Peer Evaluations. In all, research team members conducted 28 interviews during a period that extended from August 1997 to December 1998. As we neared the final interviews, the focus of our weekly meetings shifted to the issue of "redundancy" (Lincoln & Guba, 1985). As a team, and from our varied perspectives, we were reaching consensus that it would be possible to terminate the sampling and interview processes. As Lincoln and Guba explain:

In purposeful sampling the size of the sample is determined by informational considerations. If the purpose is to maximize information, then sampling is terminated when no new information is forthcoming from newly sample units; thus redundancy is the primary criterion. (p. 202)

By the time we had completed about 25 interviews we had sketched out the details of what appeared to be our emerging grounded theory. As we wrote more detailed coding memos, these were eventually compiled into a narrative description explicating our theoretical explanation of media use and its implications. At this point, we contacted the treatment facility that had provided us access to its outpatients and submitted a copy of our preliminary findings to one of the center's directors and chief therapists. This particular therapist had worked directly with a number of the women we had interviewed and was familiar with the cases of nearly all the others. In a meeting with one of the research team members, the director/therapist reviewed the preliminary findings, suggesting minor revisions and enthusiastically confirming the written observations. Additional contacts were made with the center to discuss and review findings.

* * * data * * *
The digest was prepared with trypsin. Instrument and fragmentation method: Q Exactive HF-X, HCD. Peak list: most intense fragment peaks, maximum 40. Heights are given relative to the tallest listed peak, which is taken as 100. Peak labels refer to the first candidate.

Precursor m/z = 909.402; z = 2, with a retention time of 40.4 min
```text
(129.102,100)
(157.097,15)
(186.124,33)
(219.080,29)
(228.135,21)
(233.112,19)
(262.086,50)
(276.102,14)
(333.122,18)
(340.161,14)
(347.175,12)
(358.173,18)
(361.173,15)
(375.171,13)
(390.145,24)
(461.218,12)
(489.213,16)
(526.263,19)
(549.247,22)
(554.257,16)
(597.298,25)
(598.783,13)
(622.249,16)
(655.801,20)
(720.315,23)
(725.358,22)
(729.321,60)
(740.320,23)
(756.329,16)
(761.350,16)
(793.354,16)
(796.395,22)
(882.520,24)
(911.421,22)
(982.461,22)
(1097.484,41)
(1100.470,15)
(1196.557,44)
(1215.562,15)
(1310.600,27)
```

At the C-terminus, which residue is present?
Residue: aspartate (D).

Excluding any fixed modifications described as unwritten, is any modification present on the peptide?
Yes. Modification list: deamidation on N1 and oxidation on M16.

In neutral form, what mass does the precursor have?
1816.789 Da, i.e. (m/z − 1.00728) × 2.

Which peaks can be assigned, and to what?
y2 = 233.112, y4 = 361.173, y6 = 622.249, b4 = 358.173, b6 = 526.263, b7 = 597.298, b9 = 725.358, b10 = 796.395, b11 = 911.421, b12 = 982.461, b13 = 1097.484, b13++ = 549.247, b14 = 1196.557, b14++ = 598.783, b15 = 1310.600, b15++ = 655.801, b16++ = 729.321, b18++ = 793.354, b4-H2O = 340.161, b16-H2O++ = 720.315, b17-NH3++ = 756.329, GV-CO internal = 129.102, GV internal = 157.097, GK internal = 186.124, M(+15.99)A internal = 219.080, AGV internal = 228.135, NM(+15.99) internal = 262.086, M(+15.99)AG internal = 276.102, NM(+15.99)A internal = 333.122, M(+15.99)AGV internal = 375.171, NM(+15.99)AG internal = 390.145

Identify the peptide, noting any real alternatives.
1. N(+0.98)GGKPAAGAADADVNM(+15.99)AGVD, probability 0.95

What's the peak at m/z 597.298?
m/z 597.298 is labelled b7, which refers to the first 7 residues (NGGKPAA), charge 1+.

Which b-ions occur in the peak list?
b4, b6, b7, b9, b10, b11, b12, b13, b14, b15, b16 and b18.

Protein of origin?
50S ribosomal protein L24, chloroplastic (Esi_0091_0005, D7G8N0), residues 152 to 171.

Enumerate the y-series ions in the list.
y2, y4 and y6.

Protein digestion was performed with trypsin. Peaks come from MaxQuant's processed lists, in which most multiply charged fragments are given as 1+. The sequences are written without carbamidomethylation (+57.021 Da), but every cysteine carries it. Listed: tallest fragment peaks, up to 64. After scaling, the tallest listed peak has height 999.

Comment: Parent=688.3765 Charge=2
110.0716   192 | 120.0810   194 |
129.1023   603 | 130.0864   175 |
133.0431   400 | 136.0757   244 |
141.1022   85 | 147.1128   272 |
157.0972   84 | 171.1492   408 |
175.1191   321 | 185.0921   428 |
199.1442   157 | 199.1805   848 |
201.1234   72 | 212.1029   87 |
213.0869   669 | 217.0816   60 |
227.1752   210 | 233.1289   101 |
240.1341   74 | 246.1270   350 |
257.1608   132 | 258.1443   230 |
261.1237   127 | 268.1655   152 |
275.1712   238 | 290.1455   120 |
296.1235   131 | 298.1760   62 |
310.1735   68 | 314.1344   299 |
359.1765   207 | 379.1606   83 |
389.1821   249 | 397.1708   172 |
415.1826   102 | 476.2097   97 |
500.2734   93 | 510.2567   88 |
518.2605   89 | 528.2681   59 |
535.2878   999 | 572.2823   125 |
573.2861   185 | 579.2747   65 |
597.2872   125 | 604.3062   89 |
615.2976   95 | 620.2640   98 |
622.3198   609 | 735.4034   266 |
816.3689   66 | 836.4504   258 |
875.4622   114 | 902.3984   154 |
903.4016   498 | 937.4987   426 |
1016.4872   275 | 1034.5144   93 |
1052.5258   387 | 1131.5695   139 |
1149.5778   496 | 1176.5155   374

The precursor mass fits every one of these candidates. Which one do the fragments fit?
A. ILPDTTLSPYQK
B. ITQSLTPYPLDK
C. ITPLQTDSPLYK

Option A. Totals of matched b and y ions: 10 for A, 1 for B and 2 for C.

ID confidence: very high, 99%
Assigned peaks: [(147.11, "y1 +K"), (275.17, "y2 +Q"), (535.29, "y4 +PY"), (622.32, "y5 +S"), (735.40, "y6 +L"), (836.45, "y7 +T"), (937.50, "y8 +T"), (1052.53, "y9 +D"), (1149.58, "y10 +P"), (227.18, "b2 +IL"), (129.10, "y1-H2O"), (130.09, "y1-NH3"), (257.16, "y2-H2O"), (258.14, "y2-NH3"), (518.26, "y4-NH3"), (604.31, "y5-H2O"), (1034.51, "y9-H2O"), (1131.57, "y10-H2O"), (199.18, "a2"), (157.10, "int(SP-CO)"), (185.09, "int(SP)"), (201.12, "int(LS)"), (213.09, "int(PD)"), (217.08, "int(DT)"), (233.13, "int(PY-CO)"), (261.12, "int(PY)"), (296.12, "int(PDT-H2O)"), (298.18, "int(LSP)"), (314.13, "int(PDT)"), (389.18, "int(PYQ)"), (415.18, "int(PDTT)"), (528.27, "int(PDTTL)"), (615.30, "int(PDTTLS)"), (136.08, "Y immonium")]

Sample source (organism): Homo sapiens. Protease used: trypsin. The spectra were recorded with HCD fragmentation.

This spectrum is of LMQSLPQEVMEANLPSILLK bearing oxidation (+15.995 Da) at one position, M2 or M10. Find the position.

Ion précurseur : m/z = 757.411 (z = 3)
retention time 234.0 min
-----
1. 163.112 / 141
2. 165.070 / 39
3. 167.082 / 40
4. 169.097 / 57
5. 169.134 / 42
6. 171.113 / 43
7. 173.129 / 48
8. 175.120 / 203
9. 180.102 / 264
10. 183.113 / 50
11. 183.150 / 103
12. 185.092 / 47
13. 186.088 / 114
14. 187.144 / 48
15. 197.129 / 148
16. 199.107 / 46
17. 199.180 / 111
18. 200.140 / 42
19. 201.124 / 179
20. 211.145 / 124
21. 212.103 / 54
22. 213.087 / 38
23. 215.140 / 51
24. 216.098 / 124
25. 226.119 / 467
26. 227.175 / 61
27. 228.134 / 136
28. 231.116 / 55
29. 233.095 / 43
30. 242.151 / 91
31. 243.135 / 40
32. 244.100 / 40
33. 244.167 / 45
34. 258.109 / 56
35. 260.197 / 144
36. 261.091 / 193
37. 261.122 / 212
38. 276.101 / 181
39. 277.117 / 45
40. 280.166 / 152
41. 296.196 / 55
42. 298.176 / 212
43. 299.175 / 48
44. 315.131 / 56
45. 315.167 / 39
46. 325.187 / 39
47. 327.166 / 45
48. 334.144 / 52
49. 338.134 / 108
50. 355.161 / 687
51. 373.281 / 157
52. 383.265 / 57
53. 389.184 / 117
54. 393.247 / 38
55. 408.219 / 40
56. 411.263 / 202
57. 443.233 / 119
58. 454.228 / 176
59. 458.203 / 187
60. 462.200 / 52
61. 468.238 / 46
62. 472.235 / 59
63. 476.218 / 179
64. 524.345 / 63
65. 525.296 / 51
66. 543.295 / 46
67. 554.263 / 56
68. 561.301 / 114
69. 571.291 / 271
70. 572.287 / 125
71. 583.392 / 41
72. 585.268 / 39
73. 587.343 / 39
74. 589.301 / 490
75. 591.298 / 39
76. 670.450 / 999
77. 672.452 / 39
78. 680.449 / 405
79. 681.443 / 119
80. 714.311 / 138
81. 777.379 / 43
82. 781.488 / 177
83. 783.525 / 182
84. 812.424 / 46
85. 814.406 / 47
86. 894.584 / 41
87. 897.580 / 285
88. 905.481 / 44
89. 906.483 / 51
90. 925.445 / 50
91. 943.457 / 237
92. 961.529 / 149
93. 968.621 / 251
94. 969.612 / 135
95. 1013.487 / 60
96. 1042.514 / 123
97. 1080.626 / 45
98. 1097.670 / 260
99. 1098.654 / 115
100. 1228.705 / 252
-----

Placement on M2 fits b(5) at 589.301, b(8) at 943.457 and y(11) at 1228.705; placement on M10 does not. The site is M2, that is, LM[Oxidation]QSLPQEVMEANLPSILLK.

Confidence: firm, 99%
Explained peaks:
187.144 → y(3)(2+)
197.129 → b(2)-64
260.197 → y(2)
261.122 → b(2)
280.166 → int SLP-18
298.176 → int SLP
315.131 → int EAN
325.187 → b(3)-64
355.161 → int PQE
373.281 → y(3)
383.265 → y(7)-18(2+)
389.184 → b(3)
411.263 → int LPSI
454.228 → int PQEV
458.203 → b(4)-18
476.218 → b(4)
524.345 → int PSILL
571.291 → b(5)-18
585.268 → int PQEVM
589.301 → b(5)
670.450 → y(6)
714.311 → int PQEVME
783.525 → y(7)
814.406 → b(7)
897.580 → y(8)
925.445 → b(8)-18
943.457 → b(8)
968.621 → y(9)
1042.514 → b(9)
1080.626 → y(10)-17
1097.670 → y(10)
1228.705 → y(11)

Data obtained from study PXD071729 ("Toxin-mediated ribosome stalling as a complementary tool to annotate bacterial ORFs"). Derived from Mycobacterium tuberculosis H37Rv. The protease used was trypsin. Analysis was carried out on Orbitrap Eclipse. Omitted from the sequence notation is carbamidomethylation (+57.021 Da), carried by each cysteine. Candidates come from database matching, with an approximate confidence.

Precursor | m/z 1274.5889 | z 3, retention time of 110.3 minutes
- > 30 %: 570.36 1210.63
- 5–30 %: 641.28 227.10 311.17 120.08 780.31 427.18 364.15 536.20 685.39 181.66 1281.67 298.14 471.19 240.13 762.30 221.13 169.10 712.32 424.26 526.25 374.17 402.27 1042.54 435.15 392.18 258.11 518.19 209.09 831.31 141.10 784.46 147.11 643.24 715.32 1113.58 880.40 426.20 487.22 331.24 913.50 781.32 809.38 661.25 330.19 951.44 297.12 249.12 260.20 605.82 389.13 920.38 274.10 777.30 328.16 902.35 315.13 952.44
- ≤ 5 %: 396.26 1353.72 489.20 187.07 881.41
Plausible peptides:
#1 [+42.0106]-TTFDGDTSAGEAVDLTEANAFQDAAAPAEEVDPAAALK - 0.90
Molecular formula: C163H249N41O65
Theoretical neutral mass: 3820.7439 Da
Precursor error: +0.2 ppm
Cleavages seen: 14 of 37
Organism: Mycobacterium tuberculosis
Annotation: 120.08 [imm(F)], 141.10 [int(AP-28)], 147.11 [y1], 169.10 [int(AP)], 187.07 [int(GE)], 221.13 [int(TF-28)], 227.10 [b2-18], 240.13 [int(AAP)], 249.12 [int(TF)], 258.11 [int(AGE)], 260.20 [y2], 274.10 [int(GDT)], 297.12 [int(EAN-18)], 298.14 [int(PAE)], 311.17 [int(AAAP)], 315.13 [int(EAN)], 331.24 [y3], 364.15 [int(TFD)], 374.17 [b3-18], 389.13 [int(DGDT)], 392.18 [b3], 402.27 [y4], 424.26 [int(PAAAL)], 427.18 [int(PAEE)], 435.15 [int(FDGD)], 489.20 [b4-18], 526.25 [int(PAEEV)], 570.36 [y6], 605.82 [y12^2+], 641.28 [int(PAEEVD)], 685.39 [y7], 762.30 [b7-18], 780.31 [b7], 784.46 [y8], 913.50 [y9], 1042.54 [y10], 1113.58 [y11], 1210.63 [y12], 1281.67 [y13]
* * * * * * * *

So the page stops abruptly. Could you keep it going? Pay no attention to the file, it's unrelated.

Member checks. Perhaps one of the most important tactics for establishing trustworthiness and credibility involved what Lincoln and Guba (1985) have described as "member checks."

The member check, whereby data, analytic categories, interpretations, and conclusions are tested with members of those stake-holding groups from whom the data were originally collected, is the most crucial technique for establishing credibility. If the investigator is to be able to purport that his or her reconstructions are recognizable to audience members as adequate representations of their own (and multiple) realities, it is essential that they be given the opportunity to react to them. (p. 314)

Throughout the analysis and writing process we used the weekly team meetings, as well as other opportunities, to bounce ideas, observations, and tentative conclusions off the former anorexic patients who served as our research assistants. As we neared completion of the initial manuscript produced to summarize the results we sought out the assistance of some of the informants, one of whom had joined the research team mid-way through the project. In a private setting, the manuscript, with its observations and findings, was read to this informant (formerly Patient #5) to confirm that the results did, in fact, make sense to her and to those who were studied. Feedback from this "member"/former patient was used to make refinements to the final manuscript.

Conclusions

On balance, we feel that our tactical strategies-use of a multi-discipline research team, weekly team meetings, research journals, coding memos, peer evaluations, and member checks-contributed to our confidence in the trustworthiness, truth value and credibility of our analysis. We believe that we were able to accurately capture a range of experiences that anorexic women have with the media and to correctly reconstruct those experiences in such a way as to enhance our understanding of the mass media's influence and role in the etiology of their eating disorders (Thomsen, McCoy, Williams, & Gustafson, 1999). In retrospect, however, we acknowledge that some important issues remain unresolved and warrant additional discussion.